Honoring the Fallen

In 1998, when my children were 11, Saving Private Ryan was released. At the time, my boys were too young to see such a difficult movie, but I watched it on video with them a few years later. I wanted to emphasize that their freedom had been bought with many lives and that each of us has an obligation to honor that sacrifice by involvement in our communities. It came as a surprise to me when my son Joel chose to become a nuclear technician, or a “nuke,” in the United States Navy – but it’s a decision I was and continue to be proud of.

Since Joel’s enlistment, I have seen the commitment he and his colleagues in the Navy make in service of their country. Through his military friends in many branches of the armed forces, I’ve seen the difficulty of living a military life – the separation from family, the lifecycle events missed, the financial impact when deployed. And I’ve seen the idealism expressed by this commitment to the United States.

Several years ago, through my work with the Reform Movement, I discovered that many small congregations do not have easy access to the Department of Defense’s casualty list. Since then, I have been distributing it by email to any congregation that wishes to read these names at Shabbat services –  an act, the New York Jewish Week reports, that many synagogues have embraced. The response was and continues to be very positive, and I now send out a weekly acknowledgement of the loss of American lives. If your congregation wishes to receive this distribution, please email me.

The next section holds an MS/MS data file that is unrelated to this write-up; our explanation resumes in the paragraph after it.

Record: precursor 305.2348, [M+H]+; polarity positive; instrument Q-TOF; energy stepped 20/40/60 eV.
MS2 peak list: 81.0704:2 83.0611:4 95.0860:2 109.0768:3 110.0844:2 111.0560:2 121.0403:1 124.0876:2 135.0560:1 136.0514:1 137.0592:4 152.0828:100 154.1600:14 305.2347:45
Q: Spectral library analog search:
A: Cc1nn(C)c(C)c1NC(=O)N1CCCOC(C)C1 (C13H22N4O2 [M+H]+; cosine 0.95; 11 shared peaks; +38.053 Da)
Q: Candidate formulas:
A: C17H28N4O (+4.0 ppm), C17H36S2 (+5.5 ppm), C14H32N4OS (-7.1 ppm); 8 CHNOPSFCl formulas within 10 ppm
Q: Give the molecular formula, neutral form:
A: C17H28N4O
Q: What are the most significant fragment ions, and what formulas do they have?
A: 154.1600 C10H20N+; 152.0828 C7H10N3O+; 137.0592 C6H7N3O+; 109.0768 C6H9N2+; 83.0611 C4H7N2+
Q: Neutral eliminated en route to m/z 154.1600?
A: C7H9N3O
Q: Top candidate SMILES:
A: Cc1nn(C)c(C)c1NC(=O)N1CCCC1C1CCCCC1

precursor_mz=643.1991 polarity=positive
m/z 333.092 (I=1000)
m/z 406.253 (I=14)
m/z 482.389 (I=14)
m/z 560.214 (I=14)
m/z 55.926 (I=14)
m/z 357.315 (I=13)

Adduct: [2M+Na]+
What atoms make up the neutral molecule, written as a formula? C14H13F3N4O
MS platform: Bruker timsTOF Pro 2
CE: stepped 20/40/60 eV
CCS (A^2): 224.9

While this responsibility is never going to appear in any official job description, it is one of the most sacred acts I perform during the week. As I send out these names, I feel sorrow for the young men and women who have died and the lives they won’t have a chance to live. I shudder at the pain of their parents, families, and friends who have lost someone dear. And I pray that each of them will find some measure of comfort and support knowing that there are so many praying for their loved ones and thanking them for their service.

Each person counts. We know that. It has been easy to ignore the enormous toll these two wars have taken on the lives of our young men and women. But we have to acknowledge that war has huge costs – not just in money, but in lives. I don’t view my email distribution as any type of political statement. I do view it as an acknowledgment of the cost of decisions made, and the debt we owe each person who has made this ultimate sacrifice. So each Shabbat, in my congregation and others, when we say each person’s name, we thank them for their service to their country and to each of us. We honor them, as they have honored us.